Saint Regis Mohawk Tribal Police Take Over Casino Duties

Saint Regis Mohawk Tribal Police Take Over Casino Duties

Gale Courey Toensing
1/18/12

The St. Regis Mohawk Tribal Police will be a new presence at the Akwesasne Mohawk Casino.

The tribal council announced January 17 that it has negotiated successfully with New York State to reduce the number of state police involved in oversight of the casino from 17 to five officers. The remaining five will conduct background checks. The agreement went into effect on January 1, 2012.

“The tribe will achieve a significant cost savings in policing fees paid to the state of New York,” Tribal Chief Mark Garrow said in a press release January 17. The tribe has seen significant increases in state policing costs in recently years, Garrow said, with payments of between $2 million and $3.4 million per year. The reduction in the state police casino detail will result in a reduction of approximately 60 percent or up to more than $2 million a year in payments to the state.

The Akwesasne Casino opened in 1999, but tribal police were not state certified at the time and so they could not oversee the casino. The tribal-state gaming compact provides for the tribal police to assume criminal jurisdiction once they were certified, but it required the agreement of New York State. “The Tribal Police are now able to conduct the public safety function in the casino,” Tribal Chief Randy Hart said. “We are confident that they will do a fine job.”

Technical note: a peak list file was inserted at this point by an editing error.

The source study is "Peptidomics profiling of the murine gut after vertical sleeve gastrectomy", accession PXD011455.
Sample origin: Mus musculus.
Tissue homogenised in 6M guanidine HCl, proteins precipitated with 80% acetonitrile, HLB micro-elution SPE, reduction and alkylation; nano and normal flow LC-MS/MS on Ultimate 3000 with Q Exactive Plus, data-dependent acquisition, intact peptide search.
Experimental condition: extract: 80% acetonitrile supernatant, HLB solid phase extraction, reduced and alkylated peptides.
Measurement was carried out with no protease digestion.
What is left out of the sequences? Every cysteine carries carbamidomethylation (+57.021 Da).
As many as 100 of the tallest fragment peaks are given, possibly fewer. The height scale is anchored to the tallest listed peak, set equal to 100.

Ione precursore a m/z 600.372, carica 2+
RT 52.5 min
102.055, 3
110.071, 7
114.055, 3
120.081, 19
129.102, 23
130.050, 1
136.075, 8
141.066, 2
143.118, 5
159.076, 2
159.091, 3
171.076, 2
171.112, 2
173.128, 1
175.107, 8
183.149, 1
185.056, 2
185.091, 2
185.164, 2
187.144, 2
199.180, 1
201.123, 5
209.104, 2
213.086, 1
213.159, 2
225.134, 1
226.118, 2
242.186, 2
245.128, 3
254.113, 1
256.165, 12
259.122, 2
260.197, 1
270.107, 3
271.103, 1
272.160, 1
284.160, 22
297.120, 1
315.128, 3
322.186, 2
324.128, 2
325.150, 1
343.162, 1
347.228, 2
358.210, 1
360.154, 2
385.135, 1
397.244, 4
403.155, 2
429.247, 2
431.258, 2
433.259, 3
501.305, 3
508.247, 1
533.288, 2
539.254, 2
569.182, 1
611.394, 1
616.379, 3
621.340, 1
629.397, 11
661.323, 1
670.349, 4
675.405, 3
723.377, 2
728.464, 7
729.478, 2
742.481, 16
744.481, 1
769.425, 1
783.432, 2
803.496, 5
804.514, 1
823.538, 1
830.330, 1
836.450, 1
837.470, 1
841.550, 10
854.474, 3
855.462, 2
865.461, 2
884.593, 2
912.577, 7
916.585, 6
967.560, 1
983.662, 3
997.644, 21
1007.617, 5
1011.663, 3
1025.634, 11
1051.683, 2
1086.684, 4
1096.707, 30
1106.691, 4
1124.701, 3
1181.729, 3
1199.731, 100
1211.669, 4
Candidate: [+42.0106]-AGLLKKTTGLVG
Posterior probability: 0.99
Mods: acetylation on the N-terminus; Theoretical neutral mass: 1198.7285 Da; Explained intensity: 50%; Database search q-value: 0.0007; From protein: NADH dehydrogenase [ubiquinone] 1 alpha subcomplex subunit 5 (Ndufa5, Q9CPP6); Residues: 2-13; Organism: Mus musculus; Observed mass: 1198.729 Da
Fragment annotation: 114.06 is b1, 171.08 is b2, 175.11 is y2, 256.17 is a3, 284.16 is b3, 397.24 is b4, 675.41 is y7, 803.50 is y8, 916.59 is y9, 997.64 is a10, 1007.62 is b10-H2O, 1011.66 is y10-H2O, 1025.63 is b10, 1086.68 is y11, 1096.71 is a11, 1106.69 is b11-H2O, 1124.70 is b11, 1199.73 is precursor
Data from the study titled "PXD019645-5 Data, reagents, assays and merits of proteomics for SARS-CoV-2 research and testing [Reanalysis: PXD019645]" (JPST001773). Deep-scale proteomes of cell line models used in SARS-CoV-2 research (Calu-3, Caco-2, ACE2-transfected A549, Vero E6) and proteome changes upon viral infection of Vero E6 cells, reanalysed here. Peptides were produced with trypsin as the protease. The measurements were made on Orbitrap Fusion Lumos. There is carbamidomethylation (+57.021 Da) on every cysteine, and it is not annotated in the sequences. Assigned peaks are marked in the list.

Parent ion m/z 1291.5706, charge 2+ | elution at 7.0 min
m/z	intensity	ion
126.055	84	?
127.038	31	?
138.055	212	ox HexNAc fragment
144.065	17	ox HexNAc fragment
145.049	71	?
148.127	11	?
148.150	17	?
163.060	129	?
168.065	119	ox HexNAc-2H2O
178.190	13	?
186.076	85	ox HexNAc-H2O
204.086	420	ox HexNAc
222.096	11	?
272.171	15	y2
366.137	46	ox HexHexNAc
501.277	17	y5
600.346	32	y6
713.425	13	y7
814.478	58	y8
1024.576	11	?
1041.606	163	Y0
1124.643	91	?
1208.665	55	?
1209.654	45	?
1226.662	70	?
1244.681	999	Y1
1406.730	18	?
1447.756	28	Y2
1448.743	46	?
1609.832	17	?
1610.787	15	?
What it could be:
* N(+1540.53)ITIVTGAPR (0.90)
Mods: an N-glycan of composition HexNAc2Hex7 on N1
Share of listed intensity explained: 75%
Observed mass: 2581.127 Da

A tribal member who asked not to be named said the tribal police were certified a long time ago, but the state “dragged its feet” on implementing its part of the agreement. “Once the tribal police were certified, the tribe approached the state and said, ‘We want to take over our own policing,’ but under (former governor Eliot) Spitzer and (former governor) David Paterson they just basically blew us off,” he said.

The tribe also objected at the high number of state police assigned to the casino, saying the number was not justified by the level of criminal calls taking place, which was very low. “The state pretty much ignored those objections,” Tribal Chief Ron LaFrance said, “but with the change in administration last year, we’ve been able to move forward on this issue.” Governor Cuomo’s staff came to the table prepared to negotiate in a way not seen previously, the chiefs said.

The Tribal Police Department is capable of handling the additional workload at this time with their current staffing, the chiefs said. Chief Police Andy Thomas may recommend that additional officers are necessary if that’s the case, but not much crime occurs at the casino and the police only rarely make arrests, the chiefs said. The majority of calls involve minor theft, theft of slot machine tickets and the occasional disorderly patron. The state police will continue to provide a small contingent to conduct background investigations necessary for Class III gaming licenses.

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fslafountaine's picture
fslafountaine
Submitted by fslafountaine on
Police officers are highly trained to handle criminal investigations and the arrest of criminal defendants. They make poor security officers at casinos. They will find out it is a boring job based upon their training and experience as police officers. Security officers and tribal gaming agents are trained specifically to handle problems at casinos and will call in the police when necessary. Security officers and tribal gaming agents are usually pay low wages.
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